Researchers from Germany and China have found traces of what they believe to be the origin of the human species. After the discovery was made in Shaanxi Province of China, professors now point to a tiny, sea creature as our earliest-known ancestor.
The finding merited inclusion in the journal Nature. A press release was issued by the University of Cambridge upon finding fossils of the sea creature.
It measured about a millimeter, with sack-like features prompting its locators to call it “Saccorhytus”. About 540 million years ago, this denizen of the deep had been alive and wriggling its blob-like body on the ocean floor.
The Sea Creature Up Close
A clearer image of Saccorhytus was made possible using an electron microscope and a CT scanner. The result is something straight out of a nightmare, showing that the ocean is one of the scariest frontiers of human exploration.
It is not surprising that in decades past, authors had created sinister imagery connected with the sea. Famed writer H.P. Lovecraft wrote of an otherworldly being he called Cthulhu dwelling in its deep-sea kingdom of R’lyeh, biding its time until it could conquer the surface world. Cthulhu’s minions bore both fish and human characteristics.
Now comes this miniature sea being from which humans may very well have evolved. It is not a pretty sight: a large gaping mouth, covered in a film of thin skin, its body having conical structures.
Its body is symmetrical in shape, similar to humans. The worst thing is that — unless the fossilized material had been damaged — the species seemed not to have an anus.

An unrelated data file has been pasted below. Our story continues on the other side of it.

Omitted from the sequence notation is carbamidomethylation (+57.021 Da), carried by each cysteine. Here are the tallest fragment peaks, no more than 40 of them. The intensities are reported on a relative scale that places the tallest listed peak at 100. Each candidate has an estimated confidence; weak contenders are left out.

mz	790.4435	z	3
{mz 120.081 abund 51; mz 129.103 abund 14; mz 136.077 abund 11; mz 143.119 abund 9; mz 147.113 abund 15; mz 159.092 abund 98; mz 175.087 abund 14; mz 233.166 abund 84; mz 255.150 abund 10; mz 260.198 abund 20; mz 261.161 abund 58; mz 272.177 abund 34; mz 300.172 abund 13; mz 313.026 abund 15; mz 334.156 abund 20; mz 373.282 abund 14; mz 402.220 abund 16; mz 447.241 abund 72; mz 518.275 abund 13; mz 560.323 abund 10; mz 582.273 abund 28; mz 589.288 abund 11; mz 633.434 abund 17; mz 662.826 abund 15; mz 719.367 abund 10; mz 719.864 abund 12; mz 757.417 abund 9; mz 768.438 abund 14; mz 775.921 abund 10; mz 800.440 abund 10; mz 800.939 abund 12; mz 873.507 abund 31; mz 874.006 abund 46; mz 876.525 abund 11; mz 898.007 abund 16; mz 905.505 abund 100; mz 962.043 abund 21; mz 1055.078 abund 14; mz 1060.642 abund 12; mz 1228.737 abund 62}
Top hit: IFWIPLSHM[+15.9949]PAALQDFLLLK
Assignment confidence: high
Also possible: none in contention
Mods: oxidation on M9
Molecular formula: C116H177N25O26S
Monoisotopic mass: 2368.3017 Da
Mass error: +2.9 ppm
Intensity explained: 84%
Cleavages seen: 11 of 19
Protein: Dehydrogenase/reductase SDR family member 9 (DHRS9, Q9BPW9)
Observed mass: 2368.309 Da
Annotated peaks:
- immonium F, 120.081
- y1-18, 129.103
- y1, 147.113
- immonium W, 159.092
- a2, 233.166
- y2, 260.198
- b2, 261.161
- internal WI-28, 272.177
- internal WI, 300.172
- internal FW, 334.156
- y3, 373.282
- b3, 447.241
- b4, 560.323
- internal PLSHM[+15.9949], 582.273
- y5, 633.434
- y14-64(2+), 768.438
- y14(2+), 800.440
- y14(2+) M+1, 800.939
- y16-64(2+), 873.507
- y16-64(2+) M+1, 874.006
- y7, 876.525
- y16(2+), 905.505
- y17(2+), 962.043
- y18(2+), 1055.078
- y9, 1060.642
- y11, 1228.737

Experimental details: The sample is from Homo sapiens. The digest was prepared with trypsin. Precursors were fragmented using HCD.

It would have expelled waste from the only opening in its body: that same gaping mouth. Prof. Simon Conway Morris, whose expertise lies in Evolutionary Palaeobiology and is a Fellow of St. John’s College, University of Cambridge, stated that the creature may represent “the primitive beginnings of a very diverse range of species, including ourselves.”
Ancestors of a Wide Array of Animals, Including Humans
Small creatures such as the Saccorhytus do not fossilize well but around 45 were found at the site in China. Professor Morris used the term deuterostomes to refer to the millimeter-sized ancestors who are nearly at the base of the tree of life.
From these ancestors branched out a broad range of animals such as sea urchins, starfish, and even vertebrates. As opposed to protostomes that form their mouths before their anuses, the deuterostomes develop conversely – except the specimens found were seen to have no visible anuses.
The Cambridge Fellow admits the materials found were generally crushed. Notwithstanding the delicate handling, some evidence may have been overlooked.
One thing is certain: We have been confronted with a clue as to how far we have evolved as a species. Researchers know whereof they speak that man may well have struggled in eons past under the sea, and it can make us appreciate more our current human condition.